Paving the Way: Overcoming Challenges for Electric Vehicle Adoption in the Philippines

Paving the Way: Overcoming Challenges for Electric Vehicle Adoption in the Philippines

The future and hope of the planet is electric. Now, more than ever, with people across the world feeling the negative effects of climate change, there is a very real need to prioritize the minimization of harmful carbon dioxide emissions—much of which come from our gas-powered vehicles. A UN climate science study has found that carbon dioxide emissions have to fall by around 45% by 2030 if we want to limit global warming to 1.5°C and stop any other harmful effects like flooding, extreme heat, and other adverse weather phenomenon.

The challenge of EV adoption the Philippines

If there’s anything that the past years have taught us, it’s that the summer days are getting hotter every year. The average temperature for the summer of 2024 has been around 36°C. As uncomfortable as that has been for those living in the major cities, there have been instances of temperature rising to as high as 55°C in other parts of the country. It’s clear that there is a need to shift towards low-carbon options like electric vehicles (EVs) if we want to make a difference.

A 2023 survey conducted by Standard Insights has found that there is a positive attitude towards adopting EVs as a primary means of transportation in the country. This is especially true with younger generations who better understand the current climate situation and the importance of cleaner, greener mobility solutions. There are three major challenges that need to be overcome, however, before this attitude and interest translates into action.

EVs cost more

Electric vehicles cost more than their “gas-guzzling” counterparts. That’s perhaps the biggest barrier for many people—especially in marginalized sectors that rely on their gas-powered vehicles for their livelihood. While many might strongly agree to the long-term benefits of reduced emissions, the fact is that many cannot afford to invest in EVs. It doesn’t help that financing options when it comes to electric vehicles aren’t as diverse and as comprehensive as that of standard vehicles.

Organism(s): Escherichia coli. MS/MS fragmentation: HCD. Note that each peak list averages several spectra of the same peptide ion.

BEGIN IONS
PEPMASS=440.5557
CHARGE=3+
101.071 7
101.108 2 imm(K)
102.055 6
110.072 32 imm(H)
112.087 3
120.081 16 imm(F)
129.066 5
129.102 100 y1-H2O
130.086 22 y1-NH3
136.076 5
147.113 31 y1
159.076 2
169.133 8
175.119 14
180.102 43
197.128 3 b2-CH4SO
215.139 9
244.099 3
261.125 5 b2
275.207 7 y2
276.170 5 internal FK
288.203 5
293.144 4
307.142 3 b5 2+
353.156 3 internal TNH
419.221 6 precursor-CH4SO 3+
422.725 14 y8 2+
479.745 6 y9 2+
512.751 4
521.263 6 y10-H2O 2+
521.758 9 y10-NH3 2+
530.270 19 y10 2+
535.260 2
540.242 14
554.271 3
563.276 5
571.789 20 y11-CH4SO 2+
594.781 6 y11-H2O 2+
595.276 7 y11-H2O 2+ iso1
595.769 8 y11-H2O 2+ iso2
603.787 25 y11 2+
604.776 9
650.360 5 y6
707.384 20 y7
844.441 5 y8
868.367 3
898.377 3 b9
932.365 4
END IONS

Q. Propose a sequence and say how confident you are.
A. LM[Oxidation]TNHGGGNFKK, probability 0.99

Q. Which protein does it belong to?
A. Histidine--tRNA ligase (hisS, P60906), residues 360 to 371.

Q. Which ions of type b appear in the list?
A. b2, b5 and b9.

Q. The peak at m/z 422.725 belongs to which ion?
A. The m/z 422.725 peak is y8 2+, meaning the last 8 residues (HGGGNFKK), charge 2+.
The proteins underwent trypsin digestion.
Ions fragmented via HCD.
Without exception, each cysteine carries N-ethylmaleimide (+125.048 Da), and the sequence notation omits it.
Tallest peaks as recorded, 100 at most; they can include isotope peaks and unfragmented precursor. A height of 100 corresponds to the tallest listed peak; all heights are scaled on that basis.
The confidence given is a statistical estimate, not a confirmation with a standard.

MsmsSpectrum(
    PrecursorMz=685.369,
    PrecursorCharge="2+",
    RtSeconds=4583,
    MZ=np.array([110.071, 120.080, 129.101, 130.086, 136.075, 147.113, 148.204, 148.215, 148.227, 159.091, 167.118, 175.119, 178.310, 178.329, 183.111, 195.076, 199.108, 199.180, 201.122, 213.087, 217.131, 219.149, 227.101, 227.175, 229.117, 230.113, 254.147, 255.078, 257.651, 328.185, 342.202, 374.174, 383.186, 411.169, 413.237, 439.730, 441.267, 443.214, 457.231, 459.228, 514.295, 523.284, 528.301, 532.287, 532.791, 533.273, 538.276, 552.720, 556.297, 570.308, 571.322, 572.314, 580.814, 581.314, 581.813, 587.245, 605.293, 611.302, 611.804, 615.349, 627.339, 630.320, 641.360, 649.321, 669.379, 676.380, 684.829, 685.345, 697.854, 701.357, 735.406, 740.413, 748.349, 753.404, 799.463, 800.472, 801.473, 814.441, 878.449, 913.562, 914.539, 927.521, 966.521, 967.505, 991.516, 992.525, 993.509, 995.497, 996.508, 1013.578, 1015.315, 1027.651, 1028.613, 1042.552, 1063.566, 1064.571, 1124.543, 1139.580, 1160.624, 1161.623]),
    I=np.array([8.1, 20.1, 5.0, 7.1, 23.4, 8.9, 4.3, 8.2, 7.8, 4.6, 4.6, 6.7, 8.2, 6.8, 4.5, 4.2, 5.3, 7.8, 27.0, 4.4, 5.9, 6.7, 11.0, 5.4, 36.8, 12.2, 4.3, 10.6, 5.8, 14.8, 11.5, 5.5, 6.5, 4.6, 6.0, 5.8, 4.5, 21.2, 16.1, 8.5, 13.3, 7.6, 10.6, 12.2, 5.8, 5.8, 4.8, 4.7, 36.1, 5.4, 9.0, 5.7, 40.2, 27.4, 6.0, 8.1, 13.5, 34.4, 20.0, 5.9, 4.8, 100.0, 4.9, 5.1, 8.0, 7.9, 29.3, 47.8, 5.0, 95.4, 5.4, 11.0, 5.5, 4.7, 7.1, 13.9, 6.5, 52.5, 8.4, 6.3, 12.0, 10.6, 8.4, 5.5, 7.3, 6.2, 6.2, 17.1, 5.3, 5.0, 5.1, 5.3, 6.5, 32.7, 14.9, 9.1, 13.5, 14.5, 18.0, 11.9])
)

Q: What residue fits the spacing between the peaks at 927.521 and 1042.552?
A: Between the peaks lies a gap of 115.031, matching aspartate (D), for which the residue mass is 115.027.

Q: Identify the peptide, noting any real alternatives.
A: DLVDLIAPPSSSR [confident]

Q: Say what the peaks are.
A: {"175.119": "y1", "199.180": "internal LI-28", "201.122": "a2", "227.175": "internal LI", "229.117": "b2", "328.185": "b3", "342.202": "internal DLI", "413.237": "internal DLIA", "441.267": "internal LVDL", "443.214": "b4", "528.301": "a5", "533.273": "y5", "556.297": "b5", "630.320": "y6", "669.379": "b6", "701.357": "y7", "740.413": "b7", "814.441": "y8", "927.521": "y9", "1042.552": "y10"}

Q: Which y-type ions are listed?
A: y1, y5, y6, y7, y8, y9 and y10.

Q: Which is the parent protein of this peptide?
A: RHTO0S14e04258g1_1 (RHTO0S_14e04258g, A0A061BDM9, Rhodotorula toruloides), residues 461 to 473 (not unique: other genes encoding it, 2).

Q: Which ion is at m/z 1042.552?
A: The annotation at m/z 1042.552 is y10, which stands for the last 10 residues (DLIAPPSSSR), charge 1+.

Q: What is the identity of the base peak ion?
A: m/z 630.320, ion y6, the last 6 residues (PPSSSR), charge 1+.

The infrastructure isn’t there yet

In every town and city and in the roads in between them there’s a gas station within easy reach. Often, you’ll have many from different brands. The same cannot be said of EV charging stations at the moment. Sure, many have sprung up in the bigger cities. Sure, many EVs are capable of operating at ranges that wouldn’t necessitate “topping up” between destinations. But the fact remains that should they be needed, they aren’t there quite yet.

People don’t understand EVs

EVs don’t have the same range as regular vehicles. EVs can discharge completely and leave you stuck in traffic. EVs are slower. EVs will run up your electric bill when you charge them at your home. All of these commonly held ideas about EVs are completely wrong. Nonetheless, the misconceptions and misunderstandings about electric vehicles are many and prevalent. These can turn people away from investing in EVs long before they step into a showroom to experience them for themselves. 

Key needs for EV adoption

First and foremost, there must be buy-in from the highest levels of government for EVs to become more mainstream. Incentives and subsidies would go far to make EVs more accessible to a broader spectrum of the population. Republic Act No. 11697 (or the Electric Vehicle Industry Development Act) has certainly been a step in the right direction as it provides exemptions from the number coding scheme for owners of hybrid and electric vehicles. If the recent debates and confrontations about the proposed jeepney phaseouts are any indication, however, more needs to be done.

Of course, it isn’t just the government that needs to play its part as business and corporation are also critical in helping to drive down costs through economies of scale and technological innovations. After all, these companies are the ones who can more quickly and efficiently address infrastructure needs in cooperation with the government. This cooperation between key decision makers and movers can expanding the charging network, ensuring seamless integration with existing transportation infrastructure, and fostering public confidence in the reliability of EVs as a viable mode of urban mobility.

The future is still bright

The increase in interest in EVs as a viable replacement for regular vehicles is always going to be a great thing. It shows that the public wants to lean towards greener solutions to challenges in mobility for the long term and can only serve to push government and corporate entities to invest in legislature and infrastructure that will drive wider adoption. The key for consumers is to go out and explore what EVs have to offer. Trying it out for yourself—complemented by research through available, reliable channels—will dispel doubts and show what the future has to offer.

EVPH is your one reliable source of key, up-to-date, and verified information. We have resources (link to blog articles) for you to go through to dispel your doubts, misunderstandings, and fears about EVs. We also offer a more affordable alternative to existing car loans (link to subscription information page) that will allow you to enjoy the benefits of an electric future today. Have questions? Reach out to us! Our team will be more than happy to help you.